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Bureau of Alcohol, Tobacco, Firearms and Explosives

June 29, 2009

Remarks for Joseph Riehl Acting Assistant Director Enforcement Programs and Services Bureau of Alcohol, Tobacco, Firearms and Explosives

U.S. Consumer Product Safety Commission (CPSC) Annual Fireworks Safety Press Conference and Demonstration National Mall

Good morning. Thank you, Chairman Tenebaum, and CPSC for sponsoring this event which brings us together to highlight the importance of fireworks safety, the potential dangers of the use of illegal explosive devices and to inform consumers of the casualties that can happen with the improper use of fireworks.

ATF partners with the U.S. Consumer Product Safety Commission, DOJ, DHS, the U.S. Department of Transportation, state and local fire service and law enforcement agencies to protect our citizens from the dangers of illegal explosive devices and to keep Americans safe during our nation’s Independence Day celebrations.

There’s nothing more American than gathering with family and friends to delight in the beauty of fireworks against the night sky on the Fourth of July. But there is also a common responsibility if you use fireworks. We want to remind consumers to be aware of the products they are buying, and to be careful about how they use them. If consumers choose to set fireworks off, they should make sure they know and adhere to the state and local laws, regulations, and ordnances in their areas.

There are many legitimate fireworks manufacturers who are operating safely and within the law to bring you products that, when used correctly, are designed to bring fun and excitement to the celebration. ATF works closely with these manufacturers, and every possible precaution is taken to ensure not only your personal safety, but also the safety of the workers who produce them and the communities in which they are produced or used.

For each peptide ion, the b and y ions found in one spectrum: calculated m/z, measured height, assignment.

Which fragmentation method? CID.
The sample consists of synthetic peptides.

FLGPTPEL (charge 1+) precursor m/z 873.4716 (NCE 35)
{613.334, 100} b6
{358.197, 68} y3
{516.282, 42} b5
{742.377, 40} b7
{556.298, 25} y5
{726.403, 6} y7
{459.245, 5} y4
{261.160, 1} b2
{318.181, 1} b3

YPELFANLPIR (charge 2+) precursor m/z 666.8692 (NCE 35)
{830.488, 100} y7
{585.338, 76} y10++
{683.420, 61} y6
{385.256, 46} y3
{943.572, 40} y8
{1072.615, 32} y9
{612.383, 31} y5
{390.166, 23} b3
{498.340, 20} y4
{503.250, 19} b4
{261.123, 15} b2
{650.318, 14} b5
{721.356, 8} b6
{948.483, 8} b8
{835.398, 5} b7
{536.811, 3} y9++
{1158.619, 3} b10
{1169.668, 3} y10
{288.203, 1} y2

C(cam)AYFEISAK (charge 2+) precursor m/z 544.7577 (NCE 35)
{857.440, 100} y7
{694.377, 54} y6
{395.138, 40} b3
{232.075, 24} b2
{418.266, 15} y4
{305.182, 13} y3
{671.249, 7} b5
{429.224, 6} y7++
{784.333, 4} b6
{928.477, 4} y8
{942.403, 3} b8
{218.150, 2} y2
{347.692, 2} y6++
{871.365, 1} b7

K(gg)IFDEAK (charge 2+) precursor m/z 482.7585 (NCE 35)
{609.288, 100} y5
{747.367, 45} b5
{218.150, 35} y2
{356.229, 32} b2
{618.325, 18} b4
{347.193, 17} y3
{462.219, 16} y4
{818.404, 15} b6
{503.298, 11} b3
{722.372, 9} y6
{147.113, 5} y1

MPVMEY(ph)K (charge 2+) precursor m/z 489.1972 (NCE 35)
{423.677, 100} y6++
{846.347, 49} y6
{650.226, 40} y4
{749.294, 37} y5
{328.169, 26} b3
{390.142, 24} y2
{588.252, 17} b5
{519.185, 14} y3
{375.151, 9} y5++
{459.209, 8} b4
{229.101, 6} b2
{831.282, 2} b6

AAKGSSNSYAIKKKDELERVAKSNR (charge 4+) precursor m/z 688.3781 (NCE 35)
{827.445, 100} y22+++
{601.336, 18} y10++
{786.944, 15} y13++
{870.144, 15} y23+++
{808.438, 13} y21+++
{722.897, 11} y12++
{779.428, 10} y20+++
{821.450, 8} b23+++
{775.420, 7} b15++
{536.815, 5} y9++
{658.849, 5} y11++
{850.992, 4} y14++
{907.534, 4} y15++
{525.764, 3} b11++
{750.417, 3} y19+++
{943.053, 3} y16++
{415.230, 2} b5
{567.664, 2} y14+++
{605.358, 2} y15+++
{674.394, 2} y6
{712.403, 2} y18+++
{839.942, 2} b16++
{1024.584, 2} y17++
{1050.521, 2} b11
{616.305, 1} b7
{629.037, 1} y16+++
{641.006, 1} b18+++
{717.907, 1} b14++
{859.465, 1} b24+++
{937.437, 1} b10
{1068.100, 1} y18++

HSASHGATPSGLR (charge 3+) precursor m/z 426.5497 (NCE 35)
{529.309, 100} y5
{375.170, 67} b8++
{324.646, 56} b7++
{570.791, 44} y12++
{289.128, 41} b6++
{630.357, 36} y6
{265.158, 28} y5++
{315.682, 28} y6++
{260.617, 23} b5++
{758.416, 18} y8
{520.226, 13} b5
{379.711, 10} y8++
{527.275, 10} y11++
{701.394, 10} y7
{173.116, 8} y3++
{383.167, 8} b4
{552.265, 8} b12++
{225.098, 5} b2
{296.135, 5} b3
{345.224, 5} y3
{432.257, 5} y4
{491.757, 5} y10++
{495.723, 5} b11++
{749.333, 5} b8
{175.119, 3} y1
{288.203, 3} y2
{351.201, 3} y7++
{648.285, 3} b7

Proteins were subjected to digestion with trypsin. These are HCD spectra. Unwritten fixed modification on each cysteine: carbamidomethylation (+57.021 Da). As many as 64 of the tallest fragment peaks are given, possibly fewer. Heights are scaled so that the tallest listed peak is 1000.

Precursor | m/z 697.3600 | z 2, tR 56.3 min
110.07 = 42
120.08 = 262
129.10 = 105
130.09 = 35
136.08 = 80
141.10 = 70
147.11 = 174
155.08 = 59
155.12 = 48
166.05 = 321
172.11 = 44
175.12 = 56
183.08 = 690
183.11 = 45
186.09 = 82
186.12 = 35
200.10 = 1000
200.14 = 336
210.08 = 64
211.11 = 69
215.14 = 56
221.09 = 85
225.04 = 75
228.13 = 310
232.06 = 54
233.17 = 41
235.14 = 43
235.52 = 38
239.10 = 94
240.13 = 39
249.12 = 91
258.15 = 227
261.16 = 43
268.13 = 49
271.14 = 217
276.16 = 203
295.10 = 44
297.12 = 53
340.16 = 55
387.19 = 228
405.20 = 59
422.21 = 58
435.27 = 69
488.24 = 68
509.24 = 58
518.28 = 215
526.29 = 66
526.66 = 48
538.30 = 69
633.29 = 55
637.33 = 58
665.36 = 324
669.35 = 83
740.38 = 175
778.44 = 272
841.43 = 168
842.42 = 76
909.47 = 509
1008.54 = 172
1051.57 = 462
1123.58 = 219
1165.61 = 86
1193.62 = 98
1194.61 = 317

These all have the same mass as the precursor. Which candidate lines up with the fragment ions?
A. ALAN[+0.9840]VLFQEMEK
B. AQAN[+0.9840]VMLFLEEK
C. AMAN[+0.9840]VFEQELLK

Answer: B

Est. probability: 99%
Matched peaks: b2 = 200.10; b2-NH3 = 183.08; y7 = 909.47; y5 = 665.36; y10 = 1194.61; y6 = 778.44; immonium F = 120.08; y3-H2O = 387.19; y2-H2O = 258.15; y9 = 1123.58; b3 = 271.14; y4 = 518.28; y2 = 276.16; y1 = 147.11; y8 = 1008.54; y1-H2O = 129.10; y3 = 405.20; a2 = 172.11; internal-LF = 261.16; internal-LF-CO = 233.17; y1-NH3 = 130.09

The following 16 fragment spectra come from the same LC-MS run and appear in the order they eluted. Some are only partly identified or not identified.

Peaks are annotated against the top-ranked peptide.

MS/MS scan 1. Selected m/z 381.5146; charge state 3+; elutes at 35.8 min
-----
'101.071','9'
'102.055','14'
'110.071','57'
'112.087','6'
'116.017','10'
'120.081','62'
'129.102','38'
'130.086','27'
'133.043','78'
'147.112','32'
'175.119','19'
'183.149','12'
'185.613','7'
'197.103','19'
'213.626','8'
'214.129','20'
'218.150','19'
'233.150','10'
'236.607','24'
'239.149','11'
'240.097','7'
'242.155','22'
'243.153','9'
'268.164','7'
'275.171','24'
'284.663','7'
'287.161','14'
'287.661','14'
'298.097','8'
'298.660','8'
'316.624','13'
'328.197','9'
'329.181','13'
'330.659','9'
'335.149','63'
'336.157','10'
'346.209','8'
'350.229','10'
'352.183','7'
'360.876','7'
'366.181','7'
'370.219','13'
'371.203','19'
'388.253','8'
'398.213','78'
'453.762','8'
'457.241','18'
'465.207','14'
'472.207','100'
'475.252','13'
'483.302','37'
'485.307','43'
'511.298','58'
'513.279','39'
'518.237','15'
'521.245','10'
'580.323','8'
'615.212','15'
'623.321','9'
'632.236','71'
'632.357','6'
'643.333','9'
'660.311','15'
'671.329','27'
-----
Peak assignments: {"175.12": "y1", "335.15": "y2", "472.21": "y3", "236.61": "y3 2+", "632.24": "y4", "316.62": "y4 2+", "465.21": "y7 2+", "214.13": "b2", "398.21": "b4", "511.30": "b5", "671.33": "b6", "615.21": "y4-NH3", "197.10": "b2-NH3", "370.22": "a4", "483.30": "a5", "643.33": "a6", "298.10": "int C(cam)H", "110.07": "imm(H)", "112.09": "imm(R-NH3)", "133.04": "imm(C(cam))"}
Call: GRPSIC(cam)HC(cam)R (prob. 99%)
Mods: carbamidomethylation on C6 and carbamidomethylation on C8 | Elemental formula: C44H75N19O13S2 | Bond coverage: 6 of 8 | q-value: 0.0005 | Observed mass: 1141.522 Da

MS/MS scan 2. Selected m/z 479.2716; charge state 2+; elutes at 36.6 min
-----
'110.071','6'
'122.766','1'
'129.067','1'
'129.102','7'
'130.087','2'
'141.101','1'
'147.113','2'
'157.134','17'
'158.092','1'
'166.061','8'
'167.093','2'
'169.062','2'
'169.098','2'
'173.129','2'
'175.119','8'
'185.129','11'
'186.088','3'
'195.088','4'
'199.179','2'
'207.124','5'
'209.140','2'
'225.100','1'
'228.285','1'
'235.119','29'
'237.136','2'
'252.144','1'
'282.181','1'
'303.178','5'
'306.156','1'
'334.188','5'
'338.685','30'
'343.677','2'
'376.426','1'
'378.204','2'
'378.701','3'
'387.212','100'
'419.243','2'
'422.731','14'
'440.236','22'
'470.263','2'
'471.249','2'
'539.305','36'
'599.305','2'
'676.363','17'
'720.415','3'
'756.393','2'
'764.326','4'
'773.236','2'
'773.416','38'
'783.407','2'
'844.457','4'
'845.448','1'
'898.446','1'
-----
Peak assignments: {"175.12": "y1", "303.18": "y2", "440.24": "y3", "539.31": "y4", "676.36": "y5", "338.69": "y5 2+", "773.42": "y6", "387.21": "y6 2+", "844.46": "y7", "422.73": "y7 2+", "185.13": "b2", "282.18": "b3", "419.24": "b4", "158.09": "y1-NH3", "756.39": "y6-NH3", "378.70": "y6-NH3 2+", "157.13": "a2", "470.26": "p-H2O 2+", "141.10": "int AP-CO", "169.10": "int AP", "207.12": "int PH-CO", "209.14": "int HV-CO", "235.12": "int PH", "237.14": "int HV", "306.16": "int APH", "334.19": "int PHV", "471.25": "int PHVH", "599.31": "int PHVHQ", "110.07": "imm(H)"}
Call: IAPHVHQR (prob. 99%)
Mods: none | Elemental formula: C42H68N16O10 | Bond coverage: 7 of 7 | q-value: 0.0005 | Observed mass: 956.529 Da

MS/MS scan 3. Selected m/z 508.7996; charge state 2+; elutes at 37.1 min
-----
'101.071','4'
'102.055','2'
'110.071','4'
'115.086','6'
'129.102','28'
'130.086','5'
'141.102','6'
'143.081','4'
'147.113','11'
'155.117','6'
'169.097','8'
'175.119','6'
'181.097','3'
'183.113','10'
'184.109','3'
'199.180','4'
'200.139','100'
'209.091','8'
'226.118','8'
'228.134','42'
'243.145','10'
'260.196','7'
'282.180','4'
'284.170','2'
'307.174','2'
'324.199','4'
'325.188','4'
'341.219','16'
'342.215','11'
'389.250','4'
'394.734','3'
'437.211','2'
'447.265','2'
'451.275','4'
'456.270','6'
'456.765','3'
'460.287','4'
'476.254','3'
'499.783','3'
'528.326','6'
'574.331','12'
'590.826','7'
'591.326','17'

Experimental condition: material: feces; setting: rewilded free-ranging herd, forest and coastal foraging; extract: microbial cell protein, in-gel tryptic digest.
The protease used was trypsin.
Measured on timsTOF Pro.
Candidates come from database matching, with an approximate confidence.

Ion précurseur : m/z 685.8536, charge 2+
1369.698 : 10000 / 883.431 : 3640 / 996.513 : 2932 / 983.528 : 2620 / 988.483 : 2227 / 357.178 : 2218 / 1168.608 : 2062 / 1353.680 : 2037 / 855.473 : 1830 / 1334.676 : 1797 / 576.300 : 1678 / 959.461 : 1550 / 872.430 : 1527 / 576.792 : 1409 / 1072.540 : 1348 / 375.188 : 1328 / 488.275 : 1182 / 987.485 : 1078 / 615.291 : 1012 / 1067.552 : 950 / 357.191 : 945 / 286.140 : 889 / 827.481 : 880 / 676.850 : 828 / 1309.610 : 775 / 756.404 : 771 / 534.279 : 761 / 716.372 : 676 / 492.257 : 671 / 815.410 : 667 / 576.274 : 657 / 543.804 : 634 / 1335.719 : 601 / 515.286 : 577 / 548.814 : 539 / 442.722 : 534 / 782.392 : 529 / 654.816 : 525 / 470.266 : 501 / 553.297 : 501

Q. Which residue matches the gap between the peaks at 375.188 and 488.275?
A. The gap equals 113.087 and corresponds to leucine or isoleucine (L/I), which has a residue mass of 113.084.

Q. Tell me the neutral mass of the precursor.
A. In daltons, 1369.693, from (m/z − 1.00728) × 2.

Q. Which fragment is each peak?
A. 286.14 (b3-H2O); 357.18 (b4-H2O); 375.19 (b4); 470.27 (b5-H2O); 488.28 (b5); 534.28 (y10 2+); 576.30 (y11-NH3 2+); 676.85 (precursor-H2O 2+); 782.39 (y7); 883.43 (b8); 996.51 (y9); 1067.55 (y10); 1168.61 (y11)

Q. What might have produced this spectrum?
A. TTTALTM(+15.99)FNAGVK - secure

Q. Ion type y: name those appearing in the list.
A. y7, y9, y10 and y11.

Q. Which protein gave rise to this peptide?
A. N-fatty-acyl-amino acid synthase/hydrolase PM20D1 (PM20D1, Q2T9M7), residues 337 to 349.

Unfortunately, there are many illegal fireworks manufacturers. They operate outside the law. Illegal fireworks may be sold from the same roadside stands that sell consumer fireworks. It is an unfortunate fact that every Fourth of July people are injured, sometimes maimed, or lose their lives, when something goes wrong using illegal fireworks or explosive devices. That is why it is so important for consumers to know what to look for.

Legal fireworks are marked with brightly colored paper and include a trade name and manufacturing information. Illegal explosive devices – commonly referred to as M-80s, quarter sticks, or cherry bombs –often come in plain brown or white wrappers, with no identifying marks. Because they meet neither safety nor quality standards, they are extremely dangerous even when they aren’t deliberately misused. They can be highly unstable because heat, shock, or pressure can trigger accidental detonation.

When consumers buy these products, they have no idea how dangerous they are. ATF has investigated instances in which illegal makers have died or were seriously injured while making or handling them.

Not only are illegal explosive devices sold to unwary citizens, they are often produced in a manner which poses a severe threat to our local communities. Illicit manufacturing operations are frequently set up in garages in otherwise quiet neighborhoods, posing a deadly threat of explosion and fire to a community.

Make no mistake, ATF and other law enforcement agencies are committed to finding and stopping these illegal manufacturers. If you become aware of an illegal manufacturing operation, please report it immediately to local law enforcement or to ATF.

Remember, WE work together for your safety. Whether you gather at your home or at a public fireworks display, we want you to have a safe Fourth!

Thank you.

See below caption

CPSC photo - National Mall Event, 6/30/09.

From Left: Tony West, Assistant Attorney General for the Civil Division of the Department of Justice
Dan Baldwin, Assistant Commissioner for the Office of Trade for Customs and Border Protection, Department of Homeland Security
Inez Tenenbaum, Chairman, U.S. Consumer Product Safety Commission
Joseph Riehl, Acting Assistant Director of Enforcement Programs and Services, ATF, DOJ